The artists have captured aspects of these live performances to share with a broader audience during 2023. “Arabella and I worked on a short film iteration of 1 (800) SC4ND4L ext. 3Y3Z,” Moonyeka said, “that will be featured at TRANSlations Film Festival on May 6.”
To help support their artistic endeavors, Moonyeka utilizes the Patreon online artist support system. “Patreon has made a space for me to share more intimate behind-the-scenes and works-in-process shares,” they said. “I’ve also used the platform to share my divination based creative practices with the collective.”
Patreon can offer an artist more independence. “One of the bigger challenges to creating a career in the arts, especially exploring themes and centering communities I am from, is that grants and arts funding become extremely limiting to what can be possible,” Moonyeka explained. “The ARC Fellowship is the only unrestricted funding I’ve ever received from an institution.”
These arts funding structures highlight the challenges that artists face. “As someone who doesn’t come from intergenerational wealth, I often feel heartbroken about the ways Seattle claims a robust gig and arts economy,” they said. “The deliverables, time resource, and energy output to access the funds necessary for me to maintain and build my art are imbalanced.”
Arts support, Moonyeka believes, should be restorative or reciprocal. “I am finding more and more that the prolific artists that do so much work here in Seattle are burnt out or are displaced out of the city because of the lack of resources and support,” they observed. “I’m interested in a support for artists that centers in the belief of the artist themselves.”
With this support, Moonyeka has several projects lined up for the remainder of 2023. “On May 7, there will be a works-in-process sharing and celebration of Harana for the Aswang, an audio-visual-performance work centered on queering the research of harana, a Filipinx-Ilocano-Southern Americas diasporic serenade song form rooted in courtship and grief rituals,” they said. “Aswang is an umbrella term for various shape-shifting, mythological, animist, folkloric, ‘evil’ spirits and creatures in Filipino folklore.”
But Moonyeka aims to transform the concept of harana. “The process uses a biomythographic lens on Harana histories and Aswang by queering and re-telling mythologies in a way that centers love and care, and critiques current mythological storytelling as a propaganda’d way to demonize aswang spirits,” they said. “This research modernizes Aswang spirits to those of us who root into our intersectional queer-trans diasporic lives.”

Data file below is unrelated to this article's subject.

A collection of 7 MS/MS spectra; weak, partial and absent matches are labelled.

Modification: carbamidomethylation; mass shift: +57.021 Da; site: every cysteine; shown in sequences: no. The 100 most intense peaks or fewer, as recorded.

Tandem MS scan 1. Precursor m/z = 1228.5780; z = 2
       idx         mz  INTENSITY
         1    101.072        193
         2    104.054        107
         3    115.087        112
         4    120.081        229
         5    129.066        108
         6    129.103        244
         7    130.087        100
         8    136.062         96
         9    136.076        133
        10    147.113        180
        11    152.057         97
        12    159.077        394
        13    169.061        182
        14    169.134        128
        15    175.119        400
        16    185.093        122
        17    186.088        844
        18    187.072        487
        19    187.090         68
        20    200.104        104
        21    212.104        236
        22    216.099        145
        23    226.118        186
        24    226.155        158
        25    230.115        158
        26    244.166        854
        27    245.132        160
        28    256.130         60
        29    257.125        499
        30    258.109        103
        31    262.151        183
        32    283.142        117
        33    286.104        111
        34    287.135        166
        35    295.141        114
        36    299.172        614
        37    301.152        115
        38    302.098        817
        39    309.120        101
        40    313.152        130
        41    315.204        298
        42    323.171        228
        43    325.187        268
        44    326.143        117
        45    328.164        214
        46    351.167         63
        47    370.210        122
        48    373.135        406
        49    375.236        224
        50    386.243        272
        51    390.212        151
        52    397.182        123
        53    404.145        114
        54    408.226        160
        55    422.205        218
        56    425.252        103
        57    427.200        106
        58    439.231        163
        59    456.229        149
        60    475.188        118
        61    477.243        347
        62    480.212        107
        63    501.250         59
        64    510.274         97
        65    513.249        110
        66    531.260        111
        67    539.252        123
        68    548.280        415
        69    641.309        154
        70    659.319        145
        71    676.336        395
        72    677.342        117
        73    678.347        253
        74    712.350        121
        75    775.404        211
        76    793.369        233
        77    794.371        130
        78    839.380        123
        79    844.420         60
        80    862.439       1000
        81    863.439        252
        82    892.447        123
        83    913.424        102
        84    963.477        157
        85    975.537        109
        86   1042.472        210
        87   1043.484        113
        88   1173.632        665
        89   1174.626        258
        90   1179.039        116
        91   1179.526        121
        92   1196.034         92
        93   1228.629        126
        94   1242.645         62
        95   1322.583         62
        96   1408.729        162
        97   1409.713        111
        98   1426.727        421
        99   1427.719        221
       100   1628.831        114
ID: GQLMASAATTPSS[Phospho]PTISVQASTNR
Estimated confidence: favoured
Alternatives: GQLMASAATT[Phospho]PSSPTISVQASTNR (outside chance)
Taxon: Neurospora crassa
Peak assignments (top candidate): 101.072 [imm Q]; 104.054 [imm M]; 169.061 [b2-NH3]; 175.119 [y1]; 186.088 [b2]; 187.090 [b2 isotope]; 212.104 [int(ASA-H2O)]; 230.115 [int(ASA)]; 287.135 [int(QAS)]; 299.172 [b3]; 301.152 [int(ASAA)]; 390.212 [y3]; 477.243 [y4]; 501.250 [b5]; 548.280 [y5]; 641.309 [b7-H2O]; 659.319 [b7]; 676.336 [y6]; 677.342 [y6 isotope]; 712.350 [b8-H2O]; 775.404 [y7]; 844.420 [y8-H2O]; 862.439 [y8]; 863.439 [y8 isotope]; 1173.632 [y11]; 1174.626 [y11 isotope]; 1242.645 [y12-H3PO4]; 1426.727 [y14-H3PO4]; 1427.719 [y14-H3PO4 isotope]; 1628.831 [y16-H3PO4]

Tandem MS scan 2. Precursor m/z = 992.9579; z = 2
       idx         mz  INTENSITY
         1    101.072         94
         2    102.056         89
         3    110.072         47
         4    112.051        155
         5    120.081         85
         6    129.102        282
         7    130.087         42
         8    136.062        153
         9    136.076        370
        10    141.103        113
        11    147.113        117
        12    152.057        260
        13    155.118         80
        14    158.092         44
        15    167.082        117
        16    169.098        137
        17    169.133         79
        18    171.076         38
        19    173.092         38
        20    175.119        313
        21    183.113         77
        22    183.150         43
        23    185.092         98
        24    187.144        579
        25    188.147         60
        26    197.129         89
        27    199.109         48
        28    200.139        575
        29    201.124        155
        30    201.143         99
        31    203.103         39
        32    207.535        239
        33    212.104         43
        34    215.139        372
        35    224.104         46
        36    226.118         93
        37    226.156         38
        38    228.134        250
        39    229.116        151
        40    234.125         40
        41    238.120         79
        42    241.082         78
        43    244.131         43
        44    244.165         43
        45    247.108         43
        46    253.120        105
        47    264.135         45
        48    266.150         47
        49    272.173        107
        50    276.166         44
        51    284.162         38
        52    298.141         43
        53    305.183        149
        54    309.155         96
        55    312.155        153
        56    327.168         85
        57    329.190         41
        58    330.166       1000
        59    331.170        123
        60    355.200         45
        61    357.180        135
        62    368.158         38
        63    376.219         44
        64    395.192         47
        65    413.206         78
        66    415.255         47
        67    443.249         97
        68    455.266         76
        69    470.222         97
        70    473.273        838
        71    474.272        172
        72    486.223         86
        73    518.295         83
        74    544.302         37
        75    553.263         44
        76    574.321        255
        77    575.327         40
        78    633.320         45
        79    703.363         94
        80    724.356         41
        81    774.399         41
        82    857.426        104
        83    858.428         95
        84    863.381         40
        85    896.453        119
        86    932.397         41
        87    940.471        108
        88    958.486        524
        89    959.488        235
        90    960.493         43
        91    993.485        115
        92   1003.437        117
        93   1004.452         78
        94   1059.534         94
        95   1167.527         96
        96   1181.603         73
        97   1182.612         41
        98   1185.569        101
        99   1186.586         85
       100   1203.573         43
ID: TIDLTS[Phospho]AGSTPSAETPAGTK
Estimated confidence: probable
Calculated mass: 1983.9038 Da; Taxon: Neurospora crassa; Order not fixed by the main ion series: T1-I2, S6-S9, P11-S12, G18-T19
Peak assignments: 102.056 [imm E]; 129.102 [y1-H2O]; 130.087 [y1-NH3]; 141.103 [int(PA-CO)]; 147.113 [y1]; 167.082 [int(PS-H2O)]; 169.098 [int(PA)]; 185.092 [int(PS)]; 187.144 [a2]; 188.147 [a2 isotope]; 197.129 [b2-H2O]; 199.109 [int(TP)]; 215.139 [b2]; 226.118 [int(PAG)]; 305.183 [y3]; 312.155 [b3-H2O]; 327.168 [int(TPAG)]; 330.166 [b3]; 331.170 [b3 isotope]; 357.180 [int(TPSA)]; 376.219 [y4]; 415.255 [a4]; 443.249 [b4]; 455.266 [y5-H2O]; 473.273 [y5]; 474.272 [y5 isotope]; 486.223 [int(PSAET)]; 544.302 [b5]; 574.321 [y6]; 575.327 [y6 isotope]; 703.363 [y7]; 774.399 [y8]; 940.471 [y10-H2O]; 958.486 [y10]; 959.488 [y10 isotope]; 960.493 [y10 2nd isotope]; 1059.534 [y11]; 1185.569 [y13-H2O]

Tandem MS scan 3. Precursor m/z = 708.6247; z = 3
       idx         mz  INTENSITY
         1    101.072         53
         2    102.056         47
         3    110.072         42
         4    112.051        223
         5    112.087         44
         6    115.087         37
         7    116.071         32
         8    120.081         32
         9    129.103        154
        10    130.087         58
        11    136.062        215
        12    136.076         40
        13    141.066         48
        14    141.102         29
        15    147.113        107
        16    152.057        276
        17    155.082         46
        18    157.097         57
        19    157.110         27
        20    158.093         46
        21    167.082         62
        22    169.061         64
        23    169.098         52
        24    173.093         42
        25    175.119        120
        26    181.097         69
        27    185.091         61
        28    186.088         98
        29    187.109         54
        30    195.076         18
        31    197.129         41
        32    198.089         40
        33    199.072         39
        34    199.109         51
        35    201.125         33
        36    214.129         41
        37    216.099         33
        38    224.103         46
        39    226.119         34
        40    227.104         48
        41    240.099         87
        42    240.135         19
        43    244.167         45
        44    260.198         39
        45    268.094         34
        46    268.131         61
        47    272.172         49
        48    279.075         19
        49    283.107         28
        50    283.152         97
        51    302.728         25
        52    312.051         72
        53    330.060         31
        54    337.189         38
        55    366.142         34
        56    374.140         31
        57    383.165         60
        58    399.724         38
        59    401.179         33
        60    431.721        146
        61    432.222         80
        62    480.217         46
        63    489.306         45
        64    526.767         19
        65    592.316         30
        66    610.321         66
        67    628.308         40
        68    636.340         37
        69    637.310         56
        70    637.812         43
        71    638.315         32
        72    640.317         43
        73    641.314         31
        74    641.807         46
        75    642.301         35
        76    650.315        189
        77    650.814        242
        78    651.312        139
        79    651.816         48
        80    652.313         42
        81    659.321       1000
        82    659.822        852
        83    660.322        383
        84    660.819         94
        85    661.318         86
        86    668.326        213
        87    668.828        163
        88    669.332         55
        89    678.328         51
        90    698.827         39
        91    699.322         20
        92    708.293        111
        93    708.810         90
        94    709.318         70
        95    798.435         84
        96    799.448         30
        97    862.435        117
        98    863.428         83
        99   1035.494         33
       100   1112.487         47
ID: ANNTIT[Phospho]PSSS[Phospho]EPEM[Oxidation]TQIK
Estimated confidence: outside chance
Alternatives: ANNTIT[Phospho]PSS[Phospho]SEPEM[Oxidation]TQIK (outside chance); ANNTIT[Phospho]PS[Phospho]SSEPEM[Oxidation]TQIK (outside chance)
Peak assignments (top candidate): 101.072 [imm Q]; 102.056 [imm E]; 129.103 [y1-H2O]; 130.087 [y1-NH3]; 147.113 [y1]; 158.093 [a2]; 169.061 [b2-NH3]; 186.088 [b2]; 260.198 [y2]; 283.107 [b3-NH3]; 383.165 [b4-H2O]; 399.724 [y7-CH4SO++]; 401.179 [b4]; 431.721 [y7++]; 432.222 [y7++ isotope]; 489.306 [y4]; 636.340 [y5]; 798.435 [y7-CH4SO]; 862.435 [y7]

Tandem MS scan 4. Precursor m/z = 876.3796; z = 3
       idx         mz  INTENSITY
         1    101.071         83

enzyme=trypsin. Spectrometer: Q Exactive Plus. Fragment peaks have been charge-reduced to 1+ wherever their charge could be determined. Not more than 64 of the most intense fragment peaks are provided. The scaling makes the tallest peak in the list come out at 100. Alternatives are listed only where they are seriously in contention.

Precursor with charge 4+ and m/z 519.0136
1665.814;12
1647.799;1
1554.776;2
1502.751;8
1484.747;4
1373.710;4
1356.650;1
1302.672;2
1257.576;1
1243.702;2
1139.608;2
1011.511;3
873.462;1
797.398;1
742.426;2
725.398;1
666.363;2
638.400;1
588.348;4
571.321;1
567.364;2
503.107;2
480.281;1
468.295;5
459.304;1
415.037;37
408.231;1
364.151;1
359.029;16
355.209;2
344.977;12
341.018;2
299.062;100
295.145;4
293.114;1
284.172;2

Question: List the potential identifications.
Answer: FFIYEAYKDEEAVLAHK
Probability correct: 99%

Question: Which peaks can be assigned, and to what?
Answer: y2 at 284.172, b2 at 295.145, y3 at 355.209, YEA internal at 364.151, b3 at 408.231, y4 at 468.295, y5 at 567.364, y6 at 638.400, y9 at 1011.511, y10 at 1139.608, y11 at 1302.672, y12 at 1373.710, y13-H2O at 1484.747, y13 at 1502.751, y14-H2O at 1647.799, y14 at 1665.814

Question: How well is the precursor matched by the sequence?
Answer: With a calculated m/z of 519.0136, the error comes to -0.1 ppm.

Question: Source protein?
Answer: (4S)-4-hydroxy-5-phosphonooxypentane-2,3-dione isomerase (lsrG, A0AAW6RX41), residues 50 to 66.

This project emerges from a Base Artist Residency, curated by NEVE and Rana San. “Harana for the Aswang is researched through seven different Aswang archetypes, and for this Base Residency sharing, we are developing material specifically for the Siren archetype,” Moonyeka said. “We will be exploring dance phrase work and durational music and sound scores that activate in and out of the theater space.”
The piece will then be presented at multiple venues around Seattle. “A shorter excerpt will feature a Waling-Waling Orchid Movement Incantation,” Moonyeka revealed. “This Philippine plant ally will be featured in a Storefronts activation in later fall or early winter and is one of the archetypes that will be featured in the recorded sonic material as part of my 2023-2024 Jack Straw New Media Gallery Exhibit Residency.”
The May 7th event will bring forth even more news. “The celebratory part of this sharing includes Filipinx herbalism-infused flower essence infused mocktails,” Moonyeka said, “and a formal announcement of the formation of Moonyeka’s artist collective: The House of Kilig.”
Kilig, Moonyeka notes, is the somatic experience of desire or excitement as butterflies in your stomach. “My art practices for a world we can build with kilig as a compass and kapwa, or sacred interwovenness, as an anchor,” they elaborated. “In 2023 and 2024, I am also focused on writing my first book, Kilig de Fiebre, with themes that are parallel to my performance-research work with Harana.”
Harana for the Aswang is presented as a Resident Artist Open House on May 7 at Base: Experimental Arts + Space, 6520 Fifth Avenue South, Seattle.